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Story #9 - Green Corps
In five vacant lots across the city of Cleveland, things are growing. Not just fruits and vegetables, although there are plenty of those, but also the knowledge and experience of the high school students who tend the gardens. Employed by the Cleveland Botanical Garden’s Green Corps program, these students plant, weed, water and harvest in the gardens while learning about agriculture.
The Slavic Village Garden, supervised by Ayla Zeimer, employs sixteen students: twelve in their first year and four in their second. “They came in with a lot of questions,” Zeimer said. Most of the students knew little or nothing about agriculture when they started with Green Corps. Zeimer said that the program didn’t change the students’ perspectives on agriculture so much as it filled a knowledge gap.
The four second-year garden workers - Courtney McRae, Japorcha Piggee, Patrice Dennis, and Kennrich Jackson - each head up a group of three first-years and a section of the garden. The four sections are called earth, water, wind and fire. The garden is built on asphalt, so innovative methods had to be used to make it suitable for growing. Parts of the garden use lasagna beds. Similar to the layering of ingredients in a dish of lasagna, these garden beds are layered with cardboard, straw, food waste, humus, and topsoil, and then the process is repeated several times. The layers create compost over time but are suitable for planting right away. The tires that had been dumped in the lot were put to use as planters for potatoes. While the soil in the lot didn’t go deep enough for potatoes, soil piled up in a stack of tires worked quite well. To harvest the potatoes, they simply remove the tires on by one or kick over the whole pile. Moreover, by lifting up the top tire and peeking underneath they can better assess when to harvest, check soil dampness and so forth.
The garden also sports an herb spiral, a bench made out of wood and old tires, and a flower bed that keeps woodchips out of the neighboring lot. Woodchips are used to keeps weeds down throughout the garden. The students also keep compost bins to reuse waste and a “lunch bed,” which they often eat from during their lunch break. Most of the produce is sold at local farmers markets on Wednesday and Saturday, as well as on-site at the garden on Wednesdays.
One of the most distinctive features of the Slavic Village garden is the old shipping container that has found new life as a garden shed. Students, disapproving of the rusted metal eyesore painted the side facing the street. It now sports a mural with the name of the garden in rainbow colors against a bright blue sky. A green roof thick with flowers tops of the container-turned-shed.
The four, second-year students all feel a sense of ownership of this garden because they helped establish it last year. They pulled a picture out of the shed that showed just how empty the lot was when they began. It’s hard to believe that it’s the same lot.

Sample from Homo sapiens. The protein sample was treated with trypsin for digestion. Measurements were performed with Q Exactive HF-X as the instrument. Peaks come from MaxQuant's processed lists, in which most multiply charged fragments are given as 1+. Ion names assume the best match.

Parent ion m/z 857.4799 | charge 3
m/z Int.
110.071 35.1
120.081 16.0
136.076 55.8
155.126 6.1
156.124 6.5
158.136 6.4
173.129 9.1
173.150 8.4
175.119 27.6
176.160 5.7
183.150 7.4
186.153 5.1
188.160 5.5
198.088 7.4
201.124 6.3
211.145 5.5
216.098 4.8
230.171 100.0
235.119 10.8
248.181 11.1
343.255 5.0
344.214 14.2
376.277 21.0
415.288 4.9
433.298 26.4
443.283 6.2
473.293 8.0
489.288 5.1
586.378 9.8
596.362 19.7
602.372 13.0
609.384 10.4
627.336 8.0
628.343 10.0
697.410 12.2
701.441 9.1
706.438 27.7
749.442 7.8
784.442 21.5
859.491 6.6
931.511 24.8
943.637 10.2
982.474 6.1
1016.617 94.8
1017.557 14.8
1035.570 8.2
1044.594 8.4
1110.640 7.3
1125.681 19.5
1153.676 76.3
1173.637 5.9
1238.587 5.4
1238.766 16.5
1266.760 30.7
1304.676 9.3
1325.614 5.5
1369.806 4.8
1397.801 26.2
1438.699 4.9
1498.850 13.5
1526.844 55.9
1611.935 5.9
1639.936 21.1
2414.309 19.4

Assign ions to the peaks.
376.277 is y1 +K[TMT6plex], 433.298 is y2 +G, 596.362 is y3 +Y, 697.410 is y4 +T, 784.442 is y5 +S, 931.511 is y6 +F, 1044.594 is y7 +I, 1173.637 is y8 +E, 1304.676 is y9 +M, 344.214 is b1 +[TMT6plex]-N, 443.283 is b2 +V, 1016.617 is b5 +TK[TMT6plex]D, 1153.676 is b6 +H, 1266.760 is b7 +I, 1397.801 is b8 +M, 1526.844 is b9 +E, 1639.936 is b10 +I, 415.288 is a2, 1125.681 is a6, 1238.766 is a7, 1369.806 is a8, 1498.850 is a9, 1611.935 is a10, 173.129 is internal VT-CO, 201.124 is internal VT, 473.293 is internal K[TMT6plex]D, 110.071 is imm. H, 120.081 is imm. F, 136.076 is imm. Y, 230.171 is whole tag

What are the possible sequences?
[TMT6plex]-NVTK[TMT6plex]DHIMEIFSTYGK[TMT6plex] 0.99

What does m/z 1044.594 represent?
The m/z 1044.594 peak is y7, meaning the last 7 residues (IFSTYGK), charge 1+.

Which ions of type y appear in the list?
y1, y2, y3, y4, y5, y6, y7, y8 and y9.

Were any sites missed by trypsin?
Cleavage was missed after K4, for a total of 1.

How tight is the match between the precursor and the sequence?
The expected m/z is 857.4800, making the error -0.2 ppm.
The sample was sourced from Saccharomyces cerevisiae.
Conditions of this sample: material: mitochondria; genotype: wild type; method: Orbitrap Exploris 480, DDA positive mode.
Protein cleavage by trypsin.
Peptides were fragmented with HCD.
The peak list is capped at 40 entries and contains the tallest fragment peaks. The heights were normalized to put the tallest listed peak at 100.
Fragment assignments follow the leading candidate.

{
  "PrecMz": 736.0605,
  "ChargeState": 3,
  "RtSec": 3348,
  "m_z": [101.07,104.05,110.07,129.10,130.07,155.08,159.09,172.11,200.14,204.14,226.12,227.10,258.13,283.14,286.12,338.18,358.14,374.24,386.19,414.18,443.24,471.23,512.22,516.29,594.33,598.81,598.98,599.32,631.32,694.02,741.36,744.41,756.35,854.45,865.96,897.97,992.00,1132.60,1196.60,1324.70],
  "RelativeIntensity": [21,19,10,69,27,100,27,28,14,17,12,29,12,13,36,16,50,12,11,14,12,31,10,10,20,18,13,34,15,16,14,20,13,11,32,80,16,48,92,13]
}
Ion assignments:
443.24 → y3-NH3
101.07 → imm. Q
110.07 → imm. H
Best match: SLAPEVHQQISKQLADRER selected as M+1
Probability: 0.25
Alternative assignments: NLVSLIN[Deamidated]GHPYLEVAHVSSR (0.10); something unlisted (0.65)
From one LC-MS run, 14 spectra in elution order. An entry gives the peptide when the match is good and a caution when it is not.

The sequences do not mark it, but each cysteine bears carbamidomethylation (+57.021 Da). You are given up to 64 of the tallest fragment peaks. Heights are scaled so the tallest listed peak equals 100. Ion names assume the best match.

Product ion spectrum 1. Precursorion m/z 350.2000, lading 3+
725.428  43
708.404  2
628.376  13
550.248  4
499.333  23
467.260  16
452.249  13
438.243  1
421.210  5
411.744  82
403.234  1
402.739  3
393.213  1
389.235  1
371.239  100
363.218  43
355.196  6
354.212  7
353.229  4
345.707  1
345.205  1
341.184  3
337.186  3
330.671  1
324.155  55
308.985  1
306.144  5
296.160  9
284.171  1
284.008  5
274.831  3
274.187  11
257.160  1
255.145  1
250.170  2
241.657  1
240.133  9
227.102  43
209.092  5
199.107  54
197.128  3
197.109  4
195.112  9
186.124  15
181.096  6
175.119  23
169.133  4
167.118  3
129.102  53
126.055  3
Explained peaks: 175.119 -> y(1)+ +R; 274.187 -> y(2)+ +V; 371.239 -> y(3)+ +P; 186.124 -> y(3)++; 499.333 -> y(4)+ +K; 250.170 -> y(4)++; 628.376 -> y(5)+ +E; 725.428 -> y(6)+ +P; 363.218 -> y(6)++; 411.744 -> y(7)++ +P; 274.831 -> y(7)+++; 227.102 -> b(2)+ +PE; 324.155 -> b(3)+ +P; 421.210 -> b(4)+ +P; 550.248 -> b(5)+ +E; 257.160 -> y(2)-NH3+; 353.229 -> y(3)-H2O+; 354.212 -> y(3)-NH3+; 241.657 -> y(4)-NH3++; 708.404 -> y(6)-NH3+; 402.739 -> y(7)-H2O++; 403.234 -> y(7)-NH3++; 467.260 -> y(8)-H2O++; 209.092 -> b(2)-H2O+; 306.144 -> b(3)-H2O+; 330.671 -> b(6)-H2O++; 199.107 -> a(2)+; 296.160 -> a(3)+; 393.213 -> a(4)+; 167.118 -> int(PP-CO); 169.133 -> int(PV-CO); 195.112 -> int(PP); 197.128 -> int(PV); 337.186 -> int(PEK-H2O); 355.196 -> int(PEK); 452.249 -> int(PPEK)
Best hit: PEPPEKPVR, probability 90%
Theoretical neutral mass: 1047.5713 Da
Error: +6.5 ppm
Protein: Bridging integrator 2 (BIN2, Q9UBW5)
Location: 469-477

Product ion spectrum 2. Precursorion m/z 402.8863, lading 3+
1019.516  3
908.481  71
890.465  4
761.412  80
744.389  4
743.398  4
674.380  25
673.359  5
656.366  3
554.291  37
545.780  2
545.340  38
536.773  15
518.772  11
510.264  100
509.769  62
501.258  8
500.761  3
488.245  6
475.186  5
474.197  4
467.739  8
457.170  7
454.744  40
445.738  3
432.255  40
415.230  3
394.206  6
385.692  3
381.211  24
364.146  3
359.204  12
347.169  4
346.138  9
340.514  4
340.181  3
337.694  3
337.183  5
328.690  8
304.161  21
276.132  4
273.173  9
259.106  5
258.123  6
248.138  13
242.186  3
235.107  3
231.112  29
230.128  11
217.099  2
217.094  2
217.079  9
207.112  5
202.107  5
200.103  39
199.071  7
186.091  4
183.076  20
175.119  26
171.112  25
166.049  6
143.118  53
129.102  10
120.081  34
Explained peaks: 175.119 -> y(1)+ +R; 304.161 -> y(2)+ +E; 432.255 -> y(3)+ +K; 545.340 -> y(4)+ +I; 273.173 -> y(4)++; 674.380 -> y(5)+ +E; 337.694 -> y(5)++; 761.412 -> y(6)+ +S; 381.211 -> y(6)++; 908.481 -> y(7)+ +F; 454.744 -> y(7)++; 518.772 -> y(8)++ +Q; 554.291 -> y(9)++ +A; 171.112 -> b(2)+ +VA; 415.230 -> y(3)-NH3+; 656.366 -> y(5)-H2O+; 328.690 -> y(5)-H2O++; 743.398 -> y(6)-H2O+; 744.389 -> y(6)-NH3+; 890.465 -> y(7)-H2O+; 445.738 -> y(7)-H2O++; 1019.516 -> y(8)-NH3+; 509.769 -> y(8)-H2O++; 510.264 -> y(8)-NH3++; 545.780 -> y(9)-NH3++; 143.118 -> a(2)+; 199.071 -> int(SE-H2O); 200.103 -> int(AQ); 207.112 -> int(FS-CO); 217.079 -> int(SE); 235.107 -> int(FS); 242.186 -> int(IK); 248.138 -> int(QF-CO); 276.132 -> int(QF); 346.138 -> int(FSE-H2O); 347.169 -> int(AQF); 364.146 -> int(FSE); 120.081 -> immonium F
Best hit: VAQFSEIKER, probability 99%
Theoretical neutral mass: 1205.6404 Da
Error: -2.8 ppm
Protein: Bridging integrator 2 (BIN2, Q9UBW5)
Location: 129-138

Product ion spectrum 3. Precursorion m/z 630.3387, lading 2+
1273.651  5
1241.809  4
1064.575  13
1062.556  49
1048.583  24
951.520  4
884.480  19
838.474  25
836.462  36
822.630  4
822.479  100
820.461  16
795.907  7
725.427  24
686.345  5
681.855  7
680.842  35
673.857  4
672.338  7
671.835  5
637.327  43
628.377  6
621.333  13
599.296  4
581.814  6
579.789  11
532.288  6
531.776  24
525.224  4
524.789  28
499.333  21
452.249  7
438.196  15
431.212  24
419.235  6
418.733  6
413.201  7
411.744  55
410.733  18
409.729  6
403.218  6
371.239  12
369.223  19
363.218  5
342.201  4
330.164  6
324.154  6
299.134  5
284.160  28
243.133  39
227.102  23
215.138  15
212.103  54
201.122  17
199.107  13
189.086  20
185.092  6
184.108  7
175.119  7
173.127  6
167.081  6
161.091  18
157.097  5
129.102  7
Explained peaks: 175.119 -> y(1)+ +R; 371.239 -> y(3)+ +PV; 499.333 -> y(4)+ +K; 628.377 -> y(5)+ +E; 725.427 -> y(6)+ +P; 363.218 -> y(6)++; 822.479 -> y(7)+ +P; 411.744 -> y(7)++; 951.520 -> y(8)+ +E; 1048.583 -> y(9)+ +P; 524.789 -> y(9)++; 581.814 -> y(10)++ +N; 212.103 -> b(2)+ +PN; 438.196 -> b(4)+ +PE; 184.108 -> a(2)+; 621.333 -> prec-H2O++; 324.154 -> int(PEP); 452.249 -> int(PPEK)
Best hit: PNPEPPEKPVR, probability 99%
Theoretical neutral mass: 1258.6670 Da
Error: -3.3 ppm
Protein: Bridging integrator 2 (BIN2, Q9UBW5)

The students’ reason for joining Green Corps were all variations on the same theme – a love for the outdoors and for growing things. McRae added that she likes the cause-and-effect aspect of working in the garden – you get to see the literal fruits of your labor.
The reactions of the student gardeners’ friends were generally positive. Piggee said that she has been asked if she can get her friends jobs with Green Corps. “They think it’s easy,” she said. As much as these four love to garden, they all agree that it’s hard work. “There is always weeding – that is the work part,” McRae said. Keeping the first-years in line and working is another difficulty.
At the end of the summer, as a culminating project, Green Corps students help to produce Ripe from Downtown Salsa, which is made with the produce they have grown as well as tomatoes from other Cleveland farms. They help chop up all the ingredients at a kitchen at Case Western, go to the factory to see the salsa being made, and then sell it at the farmers markets they attend.
Working with Green Corps is not just a job, it’s also an educational opportunity. “They also teach us lessons,” McRae said, noting that topics included nutrition, fitness, and sustainability. The students may have entered the program with little knowledge about local foods, but they will leave it with a solid base of agricultural knowledge. McRae said that learning about agriculture was important because this knowledge needs to be passed on to younger generations, and because gardening is a way to give back to the environment. “Food is a part of life,” said Piggee. She added that working in a garden can help keep kids out of trouble.
For more information about Green Corps, visit http://www.cbgarden.org/green_corps.html.